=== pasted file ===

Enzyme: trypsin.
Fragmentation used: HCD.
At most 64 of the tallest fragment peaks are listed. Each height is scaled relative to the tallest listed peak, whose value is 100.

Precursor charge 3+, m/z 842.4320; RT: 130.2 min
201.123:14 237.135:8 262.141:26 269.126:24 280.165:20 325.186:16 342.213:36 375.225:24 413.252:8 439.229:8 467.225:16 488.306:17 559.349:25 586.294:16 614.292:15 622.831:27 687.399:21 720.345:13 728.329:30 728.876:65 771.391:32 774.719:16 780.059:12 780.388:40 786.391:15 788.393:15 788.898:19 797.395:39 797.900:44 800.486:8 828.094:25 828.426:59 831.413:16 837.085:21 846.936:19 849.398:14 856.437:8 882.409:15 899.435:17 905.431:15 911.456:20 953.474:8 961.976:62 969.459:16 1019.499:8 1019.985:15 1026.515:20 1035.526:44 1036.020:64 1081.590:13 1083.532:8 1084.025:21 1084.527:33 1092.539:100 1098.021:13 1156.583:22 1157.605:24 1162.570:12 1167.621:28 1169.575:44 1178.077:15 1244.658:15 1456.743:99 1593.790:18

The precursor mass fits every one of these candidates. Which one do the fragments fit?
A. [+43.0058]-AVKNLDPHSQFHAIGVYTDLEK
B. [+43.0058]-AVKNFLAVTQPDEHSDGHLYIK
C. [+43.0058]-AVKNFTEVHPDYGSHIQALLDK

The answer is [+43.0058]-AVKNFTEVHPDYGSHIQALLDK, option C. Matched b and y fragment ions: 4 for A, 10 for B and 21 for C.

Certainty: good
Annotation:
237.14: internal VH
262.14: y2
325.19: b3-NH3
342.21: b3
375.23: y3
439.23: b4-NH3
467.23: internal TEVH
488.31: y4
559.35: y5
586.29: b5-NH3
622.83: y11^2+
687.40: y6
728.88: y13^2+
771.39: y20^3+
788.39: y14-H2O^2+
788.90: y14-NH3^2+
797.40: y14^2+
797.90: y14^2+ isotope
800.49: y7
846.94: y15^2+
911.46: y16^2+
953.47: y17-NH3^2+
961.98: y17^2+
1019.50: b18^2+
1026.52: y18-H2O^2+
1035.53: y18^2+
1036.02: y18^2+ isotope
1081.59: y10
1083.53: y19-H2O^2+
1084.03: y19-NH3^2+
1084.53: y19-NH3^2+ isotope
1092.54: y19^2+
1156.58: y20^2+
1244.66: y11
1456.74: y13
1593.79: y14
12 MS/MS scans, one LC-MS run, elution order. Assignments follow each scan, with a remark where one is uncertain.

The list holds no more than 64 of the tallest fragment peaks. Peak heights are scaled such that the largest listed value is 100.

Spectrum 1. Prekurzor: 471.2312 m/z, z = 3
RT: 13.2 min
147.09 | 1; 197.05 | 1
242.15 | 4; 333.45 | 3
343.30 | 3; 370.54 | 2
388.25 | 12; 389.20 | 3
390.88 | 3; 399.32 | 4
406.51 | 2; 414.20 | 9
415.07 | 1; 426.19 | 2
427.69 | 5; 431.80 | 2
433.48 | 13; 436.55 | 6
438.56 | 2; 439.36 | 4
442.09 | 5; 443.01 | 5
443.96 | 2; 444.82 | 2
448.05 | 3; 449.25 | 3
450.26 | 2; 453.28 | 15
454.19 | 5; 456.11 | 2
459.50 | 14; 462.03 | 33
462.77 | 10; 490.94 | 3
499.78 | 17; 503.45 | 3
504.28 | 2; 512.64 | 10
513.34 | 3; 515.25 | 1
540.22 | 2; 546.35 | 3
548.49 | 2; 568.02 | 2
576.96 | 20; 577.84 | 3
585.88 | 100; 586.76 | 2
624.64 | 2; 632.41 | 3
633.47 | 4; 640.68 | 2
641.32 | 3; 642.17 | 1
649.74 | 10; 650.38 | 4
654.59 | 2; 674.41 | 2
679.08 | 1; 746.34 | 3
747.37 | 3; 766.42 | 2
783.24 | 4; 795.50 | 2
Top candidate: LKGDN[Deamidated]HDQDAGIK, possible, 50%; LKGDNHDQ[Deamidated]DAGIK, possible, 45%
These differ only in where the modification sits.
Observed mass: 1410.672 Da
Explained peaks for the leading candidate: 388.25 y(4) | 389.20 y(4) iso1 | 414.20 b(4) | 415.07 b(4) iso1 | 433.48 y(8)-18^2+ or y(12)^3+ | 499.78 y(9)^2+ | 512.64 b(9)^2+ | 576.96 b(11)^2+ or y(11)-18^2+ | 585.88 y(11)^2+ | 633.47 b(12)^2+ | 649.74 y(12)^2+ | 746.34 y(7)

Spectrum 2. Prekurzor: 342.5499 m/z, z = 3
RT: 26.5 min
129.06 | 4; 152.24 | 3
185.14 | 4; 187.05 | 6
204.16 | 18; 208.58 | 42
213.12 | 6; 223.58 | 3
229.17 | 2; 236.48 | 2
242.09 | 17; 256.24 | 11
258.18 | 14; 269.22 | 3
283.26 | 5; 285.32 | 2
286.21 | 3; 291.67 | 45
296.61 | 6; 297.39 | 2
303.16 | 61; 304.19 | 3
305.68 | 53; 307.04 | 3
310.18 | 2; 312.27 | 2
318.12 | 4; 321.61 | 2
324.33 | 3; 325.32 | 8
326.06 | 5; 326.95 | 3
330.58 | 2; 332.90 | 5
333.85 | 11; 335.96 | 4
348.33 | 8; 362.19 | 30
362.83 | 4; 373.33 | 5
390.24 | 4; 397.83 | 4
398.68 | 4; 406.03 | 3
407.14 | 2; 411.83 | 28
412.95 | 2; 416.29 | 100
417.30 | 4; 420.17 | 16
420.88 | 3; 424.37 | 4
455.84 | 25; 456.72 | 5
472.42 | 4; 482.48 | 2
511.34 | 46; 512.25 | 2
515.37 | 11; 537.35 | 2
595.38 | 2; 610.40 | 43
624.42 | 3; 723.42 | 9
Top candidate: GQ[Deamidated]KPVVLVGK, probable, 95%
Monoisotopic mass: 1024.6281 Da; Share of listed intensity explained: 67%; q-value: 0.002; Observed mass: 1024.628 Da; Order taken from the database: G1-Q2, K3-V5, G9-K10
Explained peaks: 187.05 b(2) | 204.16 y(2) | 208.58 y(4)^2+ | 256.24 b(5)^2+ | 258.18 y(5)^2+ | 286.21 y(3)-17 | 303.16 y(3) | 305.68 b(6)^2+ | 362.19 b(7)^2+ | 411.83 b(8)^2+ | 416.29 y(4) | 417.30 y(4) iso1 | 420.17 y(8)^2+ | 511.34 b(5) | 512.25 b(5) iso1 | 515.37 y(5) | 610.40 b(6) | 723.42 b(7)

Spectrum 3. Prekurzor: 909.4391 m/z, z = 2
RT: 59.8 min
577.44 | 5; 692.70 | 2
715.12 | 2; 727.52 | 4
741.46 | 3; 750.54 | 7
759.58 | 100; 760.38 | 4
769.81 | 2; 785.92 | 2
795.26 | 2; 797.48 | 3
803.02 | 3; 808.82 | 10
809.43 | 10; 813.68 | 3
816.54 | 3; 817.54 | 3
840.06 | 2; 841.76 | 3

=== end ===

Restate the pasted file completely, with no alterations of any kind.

Enzyme: trypsin.
Fragmentation used: HCD.
At most 64 of the tallest fragment peaks are listed. Each height is scaled relative to the tallest listed peak, whose value is 100.

Precursor charge 3+, m/z 842.4320; RT: 130.2 min
201.123:14 237.135:8 262.141:26 269.126:24 280.165:20 325.186:16 342.213:36 375.225:24 413.252:8 439.229:8 467.225:16 488.306:17 559.349:25 586.294:16 614.292:15 622.831:27 687.399:21 720.345:13 728.329:30 728.876:65 771.391:32 774.719:16 780.059:12 780.388:40 786.391:15 788.393:15 788.898:19 797.395:39 797.900:44 800.486:8 828.094:25 828.426:59 831.413:16 837.085:21 846.936:19 849.398:14 856.437:8 882.409:15 899.435:17 905.431:15 911.456:20 953.474:8 961.976:62 969.459:16 1019.499:8 1019.985:15 1026.515:20 1035.526:44 1036.020:64 1081.590:13 1083.532:8 1084.025:21 1084.527:33 1092.539:100 1098.021:13 1156.583:22 1157.605:24 1162.570:12 1167.621:28 1169.575:44 1178.077:15 1244.658:15 1456.743:99 1593.790:18

The precursor mass fits every one of these candidates. Which one do the fragments fit?
A. [+43.0058]-AVKNLDPHSQFHAIGVYTDLEK
B. [+43.0058]-AVKNFLAVTQPDEHSDGHLYIK
C. [+43.0058]-AVKNFTEVHPDYGSHIQALLDK

The answer is [+43.0058]-AVKNFTEVHPDYGSHIQALLDK, option C. Matched b and y fragment ions: 4 for A, 10 for B and 21 for C.

Certainty: good
Annotation:
237.14: internal VH
262.14: y2
325.19: b3-NH3
342.21: b3
375.23: y3
439.23: b4-NH3
467.23: internal TEVH
488.31: y4
559.35: y5
586.29: b5-NH3
622.83: y11^2+
687.40: y6
728.88: y13^2+
771.39: y20^3+
788.39: y14-H2O^2+
788.90: y14-NH3^2+
797.40: y14^2+
797.90: y14^2+ isotope
800.49: y7
846.94: y15^2+
911.46: y16^2+
953.47: y17-NH3^2+
961.98: y17^2+
1019.50: b18^2+
1026.52: y18-H2O^2+
1035.53: y18^2+
1036.02: y18^2+ isotope
1081.59: y10
1083.53: y19-H2O^2+
1084.03: y19-NH3^2+
1084.53: y19-NH3^2+ isotope
1092.54: y19^2+
1156.58: y20^2+
1244.66: y11
1456.74: y13
1593.79: y14
12 MS/MS scans, one LC-MS run, elution order. Assignments follow each scan, with a remark where one is uncertain.

The list holds no more than 64 of the tallest fragment peaks. Peak heights are scaled such that the largest listed value is 100.

Spectrum 1. Prekurzor: 471.2312 m/z, z = 3
RT: 13.2 min
147.09 | 1; 197.05 | 1
242.15 | 4; 333.45 | 3
343.30 | 3; 370.54 | 2
388.25 | 12; 389.20 | 3
390.88 | 3; 399.32 | 4
406.51 | 2; 414.20 | 9
415.07 | 1; 426.19 | 2
427.69 | 5; 431.80 | 2
433.48 | 13; 436.55 | 6
438.56 | 2; 439.36 | 4
442.09 | 5; 443.01 | 5
443.96 | 2; 444.82 | 2
448.05 | 3; 449.25 | 3
450.26 | 2; 453.28 | 15
454.19 | 5; 456.11 | 2
459.50 | 14; 462.03 | 33
462.77 | 10; 490.94 | 3
499.78 | 17; 503.45 | 3
504.28 | 2; 512.64 | 10
513.34 | 3; 515.25 | 1
540.22 | 2; 546.35 | 3
548.49 | 2; 568.02 | 2
576.96 | 20; 577.84 | 3
585.88 | 100; 586.76 | 2
624.64 | 2; 632.41 | 3
633.47 | 4; 640.68 | 2
641.32 | 3; 642.17 | 1
649.74 | 10; 650.38 | 4
654.59 | 2; 674.41 | 2
679.08 | 1; 746.34 | 3
747.37 | 3; 766.42 | 2
783.24 | 4; 795.50 | 2
Top candidate: LKGDN[Deamidated]HDQDAGIK, possible, 50%; LKGDNHDQ[Deamidated]DAGIK, possible, 45%
These differ only in where the modification sits.
Observed mass: 1410.672 Da
Explained peaks for the leading candidate: 388.25 y(4) | 389.20 y(4) iso1 | 414.20 b(4) | 415.07 b(4) iso1 | 433.48 y(8)-18^2+ or y(12)^3+ | 499.78 y(9)^2+ | 512.64 b(9)^2+ | 576.96 b(11)^2+ or y(11)-18^2+ | 585.88 y(11)^2+ | 633.47 b(12)^2+ | 649.74 y(12)^2+ | 746.34 y(7)

Spectrum 2. Prekurzor: 342.5499 m/z, z = 3
RT: 26.5 min
129.06 | 4; 152.24 | 3
185.14 | 4; 187.05 | 6
204.16 | 18; 208.58 | 42
213.12 | 6; 223.58 | 3
229.17 | 2; 236.48 | 2
242.09 | 17; 256.24 | 11
258.18 | 14; 269.22 | 3
283.26 | 5; 285.32 | 2
286.21 | 3; 291.67 | 45
296.61 | 6; 297.39 | 2
303.16 | 61; 304.19 | 3
305.68 | 53; 307.04 | 3
310.18 | 2; 312.27 | 2
318.12 | 4; 321.61 | 2
324.33 | 3; 325.32 | 8
326.06 | 5; 326.95 | 3
330.58 | 2; 332.90 | 5
333.85 | 11; 335.96 | 4
348.33 | 8; 362.19 | 30
362.83 | 4; 373.33 | 5
390.24 | 4; 397.83 | 4
398.68 | 4; 406.03 | 3
407.14 | 2; 411.83 | 28
412.95 | 2; 416.29 | 100
417.30 | 4; 420.17 | 16
420.88 | 3; 424.37 | 4
455.84 | 25; 456.72 | 5
472.42 | 4; 482.48 | 2
511.34 | 46; 512.25 | 2
515.37 | 11; 537.35 | 2
595.38 | 2; 610.40 | 43
624.42 | 3; 723.42 | 9
Top candidate: GQ[Deamidated]KPVVLVGK, probable, 95%
Monoisotopic mass: 1024.6281 Da; Share of listed intensity explained: 67%; q-value: 0.002; Observed mass: 1024.628 Da; Order taken from the database: G1-Q2, K3-V5, G9-K10
Explained peaks: 187.05 b(2) | 204.16 y(2) | 208.58 y(4)^2+ | 256.24 b(5)^2+ | 258.18 y(5)^2+ | 286.21 y(3)-17 | 303.16 y(3) | 305.68 b(6)^2+ | 362.19 b(7)^2+ | 411.83 b(8)^2+ | 416.29 y(4) | 417.30 y(4) iso1 | 420.17 y(8)^2+ | 511.34 b(5) | 512.25 b(5) iso1 | 515.37 y(5) | 610.40 b(6) | 723.42 b(7)

Spectrum 3. Prekurzor: 909.4391 m/z, z = 2
RT: 59.8 min
577.44 | 5; 692.70 | 2
715.12 | 2; 727.52 | 4
741.46 | 3; 750.54 | 7
759.58 | 100; 760.38 | 4
769.81 | 2; 785.92 | 2
795.26 | 2; 797.48 | 3
803.02 | 3; 808.82 | 10
809.43 | 10; 813.68 | 3
816.54 | 3; 817.54 | 3
840.06 | 2; 841.76 | 3